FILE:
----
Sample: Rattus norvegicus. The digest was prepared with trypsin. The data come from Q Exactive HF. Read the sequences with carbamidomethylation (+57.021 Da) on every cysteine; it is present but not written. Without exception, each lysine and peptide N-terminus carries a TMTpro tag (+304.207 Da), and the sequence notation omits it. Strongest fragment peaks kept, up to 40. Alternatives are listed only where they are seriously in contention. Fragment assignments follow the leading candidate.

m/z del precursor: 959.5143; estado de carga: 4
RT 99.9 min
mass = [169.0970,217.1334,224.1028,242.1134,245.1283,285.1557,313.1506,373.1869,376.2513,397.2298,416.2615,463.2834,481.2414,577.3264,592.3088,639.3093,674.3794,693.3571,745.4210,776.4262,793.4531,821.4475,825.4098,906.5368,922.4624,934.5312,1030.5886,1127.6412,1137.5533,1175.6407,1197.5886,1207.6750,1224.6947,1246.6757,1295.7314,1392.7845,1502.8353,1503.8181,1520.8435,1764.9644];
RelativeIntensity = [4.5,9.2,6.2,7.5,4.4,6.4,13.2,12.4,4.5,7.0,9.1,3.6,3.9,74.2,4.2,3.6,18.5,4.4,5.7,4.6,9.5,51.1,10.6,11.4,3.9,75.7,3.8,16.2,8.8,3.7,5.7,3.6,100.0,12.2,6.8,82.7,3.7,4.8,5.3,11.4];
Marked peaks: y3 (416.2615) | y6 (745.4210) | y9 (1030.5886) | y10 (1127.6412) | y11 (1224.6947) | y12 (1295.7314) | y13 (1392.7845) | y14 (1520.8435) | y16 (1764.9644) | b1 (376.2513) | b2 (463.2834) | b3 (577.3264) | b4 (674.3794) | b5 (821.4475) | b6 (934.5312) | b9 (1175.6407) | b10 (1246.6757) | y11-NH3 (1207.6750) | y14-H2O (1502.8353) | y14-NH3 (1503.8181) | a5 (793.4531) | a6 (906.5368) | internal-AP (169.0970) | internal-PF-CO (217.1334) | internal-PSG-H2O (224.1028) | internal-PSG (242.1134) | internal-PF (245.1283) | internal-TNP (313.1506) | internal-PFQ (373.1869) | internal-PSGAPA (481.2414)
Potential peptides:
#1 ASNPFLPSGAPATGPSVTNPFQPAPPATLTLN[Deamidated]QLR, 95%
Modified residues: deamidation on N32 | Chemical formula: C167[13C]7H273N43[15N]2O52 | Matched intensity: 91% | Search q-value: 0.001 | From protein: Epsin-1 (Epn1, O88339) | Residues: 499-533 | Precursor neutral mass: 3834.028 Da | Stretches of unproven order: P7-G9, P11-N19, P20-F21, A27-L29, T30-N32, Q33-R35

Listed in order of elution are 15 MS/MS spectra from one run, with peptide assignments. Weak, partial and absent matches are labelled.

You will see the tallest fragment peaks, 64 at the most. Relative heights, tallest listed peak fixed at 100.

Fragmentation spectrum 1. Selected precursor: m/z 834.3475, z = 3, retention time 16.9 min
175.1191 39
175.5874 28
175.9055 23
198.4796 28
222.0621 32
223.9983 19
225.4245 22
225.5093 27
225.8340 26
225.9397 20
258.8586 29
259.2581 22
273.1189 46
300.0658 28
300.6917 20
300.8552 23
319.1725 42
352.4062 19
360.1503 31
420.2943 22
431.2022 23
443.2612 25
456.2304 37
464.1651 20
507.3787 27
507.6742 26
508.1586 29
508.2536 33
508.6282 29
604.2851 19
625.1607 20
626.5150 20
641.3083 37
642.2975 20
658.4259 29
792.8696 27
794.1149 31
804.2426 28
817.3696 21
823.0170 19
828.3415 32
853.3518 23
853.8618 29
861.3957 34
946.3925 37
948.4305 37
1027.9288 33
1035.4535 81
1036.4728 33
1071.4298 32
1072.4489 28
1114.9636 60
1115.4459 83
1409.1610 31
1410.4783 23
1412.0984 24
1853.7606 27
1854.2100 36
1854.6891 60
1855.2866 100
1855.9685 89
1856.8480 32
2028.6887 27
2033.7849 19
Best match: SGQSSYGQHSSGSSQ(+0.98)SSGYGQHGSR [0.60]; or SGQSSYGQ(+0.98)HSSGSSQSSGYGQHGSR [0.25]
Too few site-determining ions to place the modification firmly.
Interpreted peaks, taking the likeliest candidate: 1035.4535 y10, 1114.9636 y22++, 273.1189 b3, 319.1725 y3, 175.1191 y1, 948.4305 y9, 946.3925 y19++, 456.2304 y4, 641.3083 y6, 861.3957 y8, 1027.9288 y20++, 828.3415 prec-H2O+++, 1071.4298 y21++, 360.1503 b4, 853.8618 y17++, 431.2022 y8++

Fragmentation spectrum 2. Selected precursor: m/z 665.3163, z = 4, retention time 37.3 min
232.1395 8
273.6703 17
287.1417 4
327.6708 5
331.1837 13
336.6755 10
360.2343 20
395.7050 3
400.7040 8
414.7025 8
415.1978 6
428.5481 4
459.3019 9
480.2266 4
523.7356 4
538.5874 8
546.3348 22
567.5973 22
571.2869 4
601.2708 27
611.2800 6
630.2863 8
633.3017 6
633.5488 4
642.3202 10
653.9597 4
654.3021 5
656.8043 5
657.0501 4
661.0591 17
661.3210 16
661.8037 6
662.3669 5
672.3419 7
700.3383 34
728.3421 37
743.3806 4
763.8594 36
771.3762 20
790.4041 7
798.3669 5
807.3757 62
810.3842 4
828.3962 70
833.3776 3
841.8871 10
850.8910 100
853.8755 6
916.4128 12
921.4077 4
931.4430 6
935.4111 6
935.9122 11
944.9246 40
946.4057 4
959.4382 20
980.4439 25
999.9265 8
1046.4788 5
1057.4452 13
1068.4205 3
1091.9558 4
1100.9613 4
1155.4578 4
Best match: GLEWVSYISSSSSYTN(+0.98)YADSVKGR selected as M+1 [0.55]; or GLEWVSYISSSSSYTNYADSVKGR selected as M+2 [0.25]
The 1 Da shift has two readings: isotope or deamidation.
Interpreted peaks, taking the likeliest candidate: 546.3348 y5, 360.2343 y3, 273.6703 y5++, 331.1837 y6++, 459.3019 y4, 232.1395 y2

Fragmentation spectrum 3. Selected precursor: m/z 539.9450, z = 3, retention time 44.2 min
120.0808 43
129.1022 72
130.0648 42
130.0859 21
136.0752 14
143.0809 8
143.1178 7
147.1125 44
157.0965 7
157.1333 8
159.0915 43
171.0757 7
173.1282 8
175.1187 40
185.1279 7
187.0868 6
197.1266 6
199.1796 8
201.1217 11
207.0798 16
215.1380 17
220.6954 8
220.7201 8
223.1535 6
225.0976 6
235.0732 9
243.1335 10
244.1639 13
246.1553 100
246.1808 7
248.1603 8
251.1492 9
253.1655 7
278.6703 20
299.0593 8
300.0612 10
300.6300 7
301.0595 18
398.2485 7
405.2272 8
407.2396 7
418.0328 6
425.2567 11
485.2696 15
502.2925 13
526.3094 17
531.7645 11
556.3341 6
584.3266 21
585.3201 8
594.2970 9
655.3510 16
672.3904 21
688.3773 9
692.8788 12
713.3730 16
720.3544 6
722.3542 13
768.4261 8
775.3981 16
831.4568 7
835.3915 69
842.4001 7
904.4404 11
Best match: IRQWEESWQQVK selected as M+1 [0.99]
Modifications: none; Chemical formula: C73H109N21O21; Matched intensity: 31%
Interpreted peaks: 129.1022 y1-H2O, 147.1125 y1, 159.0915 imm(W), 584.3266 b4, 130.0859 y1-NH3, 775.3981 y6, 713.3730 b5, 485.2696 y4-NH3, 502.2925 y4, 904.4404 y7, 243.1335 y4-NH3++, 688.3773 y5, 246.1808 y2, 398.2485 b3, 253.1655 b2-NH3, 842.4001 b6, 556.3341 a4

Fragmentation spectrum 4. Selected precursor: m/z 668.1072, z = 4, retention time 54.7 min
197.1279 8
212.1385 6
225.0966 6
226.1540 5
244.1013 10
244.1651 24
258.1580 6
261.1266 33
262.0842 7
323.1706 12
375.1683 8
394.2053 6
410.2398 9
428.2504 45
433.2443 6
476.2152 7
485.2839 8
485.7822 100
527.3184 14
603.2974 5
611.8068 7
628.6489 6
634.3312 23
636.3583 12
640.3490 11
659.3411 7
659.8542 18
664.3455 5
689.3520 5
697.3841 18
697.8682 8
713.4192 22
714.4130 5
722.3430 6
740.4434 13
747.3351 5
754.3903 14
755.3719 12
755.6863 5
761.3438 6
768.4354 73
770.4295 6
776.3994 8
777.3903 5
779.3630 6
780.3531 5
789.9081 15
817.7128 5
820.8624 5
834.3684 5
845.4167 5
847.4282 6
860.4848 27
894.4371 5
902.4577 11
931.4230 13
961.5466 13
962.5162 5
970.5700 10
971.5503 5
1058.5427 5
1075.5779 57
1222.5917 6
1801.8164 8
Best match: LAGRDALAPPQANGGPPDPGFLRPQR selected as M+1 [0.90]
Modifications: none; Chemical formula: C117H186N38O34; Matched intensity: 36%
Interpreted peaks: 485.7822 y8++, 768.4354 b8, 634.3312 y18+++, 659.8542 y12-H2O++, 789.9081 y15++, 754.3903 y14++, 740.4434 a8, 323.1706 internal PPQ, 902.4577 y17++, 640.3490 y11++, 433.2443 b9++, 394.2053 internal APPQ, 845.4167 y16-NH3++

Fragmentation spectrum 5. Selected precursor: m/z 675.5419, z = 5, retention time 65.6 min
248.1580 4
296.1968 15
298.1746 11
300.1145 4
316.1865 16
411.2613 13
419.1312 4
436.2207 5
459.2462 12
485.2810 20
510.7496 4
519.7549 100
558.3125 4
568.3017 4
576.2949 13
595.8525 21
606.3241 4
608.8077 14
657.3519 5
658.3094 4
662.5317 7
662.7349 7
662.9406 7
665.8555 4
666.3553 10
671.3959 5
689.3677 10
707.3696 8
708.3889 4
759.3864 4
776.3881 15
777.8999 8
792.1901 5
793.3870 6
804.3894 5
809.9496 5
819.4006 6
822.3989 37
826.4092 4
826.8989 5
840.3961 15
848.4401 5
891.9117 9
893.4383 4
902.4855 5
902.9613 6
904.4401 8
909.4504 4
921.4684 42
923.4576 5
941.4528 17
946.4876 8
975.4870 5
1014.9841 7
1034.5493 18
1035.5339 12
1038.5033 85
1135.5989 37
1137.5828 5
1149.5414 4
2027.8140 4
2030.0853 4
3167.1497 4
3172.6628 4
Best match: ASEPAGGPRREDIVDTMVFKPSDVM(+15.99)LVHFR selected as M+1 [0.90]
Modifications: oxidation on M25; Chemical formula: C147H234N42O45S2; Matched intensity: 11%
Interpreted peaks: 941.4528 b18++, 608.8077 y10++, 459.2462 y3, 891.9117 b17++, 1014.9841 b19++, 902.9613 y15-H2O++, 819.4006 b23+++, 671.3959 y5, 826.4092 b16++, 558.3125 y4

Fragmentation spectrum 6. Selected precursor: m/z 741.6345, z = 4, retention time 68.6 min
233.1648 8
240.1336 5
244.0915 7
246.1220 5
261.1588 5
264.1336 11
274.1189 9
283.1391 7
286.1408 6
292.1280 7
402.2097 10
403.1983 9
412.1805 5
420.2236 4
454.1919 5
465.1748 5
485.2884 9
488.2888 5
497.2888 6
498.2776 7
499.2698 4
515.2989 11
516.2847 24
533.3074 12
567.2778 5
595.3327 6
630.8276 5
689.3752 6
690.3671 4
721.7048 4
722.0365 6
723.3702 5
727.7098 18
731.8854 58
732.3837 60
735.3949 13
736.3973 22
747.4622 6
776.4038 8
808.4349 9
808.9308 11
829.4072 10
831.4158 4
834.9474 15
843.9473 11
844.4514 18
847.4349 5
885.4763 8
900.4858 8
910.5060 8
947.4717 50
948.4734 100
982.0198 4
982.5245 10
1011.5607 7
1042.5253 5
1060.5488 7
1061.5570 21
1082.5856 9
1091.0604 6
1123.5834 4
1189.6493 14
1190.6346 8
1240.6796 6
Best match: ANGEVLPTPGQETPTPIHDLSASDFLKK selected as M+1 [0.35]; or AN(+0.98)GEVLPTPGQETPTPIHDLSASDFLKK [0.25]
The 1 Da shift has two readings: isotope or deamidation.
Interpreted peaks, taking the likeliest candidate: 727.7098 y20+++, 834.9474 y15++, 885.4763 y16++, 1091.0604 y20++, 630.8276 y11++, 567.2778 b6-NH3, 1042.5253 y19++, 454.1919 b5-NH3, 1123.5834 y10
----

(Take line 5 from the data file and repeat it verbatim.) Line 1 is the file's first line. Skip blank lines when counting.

RelativeIntensity = [4.5,9.2,6.2,7.5,4.4,6.4,13.2,12.4,4.5,7.0,9.1,3.6,3.9,74.2,4.2,3.6,18.5,4.4,5.7,4.6,9.5,51.1,10.6,11.4,3.9,75.7,3.8,16.2,8.8,3.7,5.7,3.6,100.0,12.2,6.8,82.7,3.7,4.8,5.3,11.4];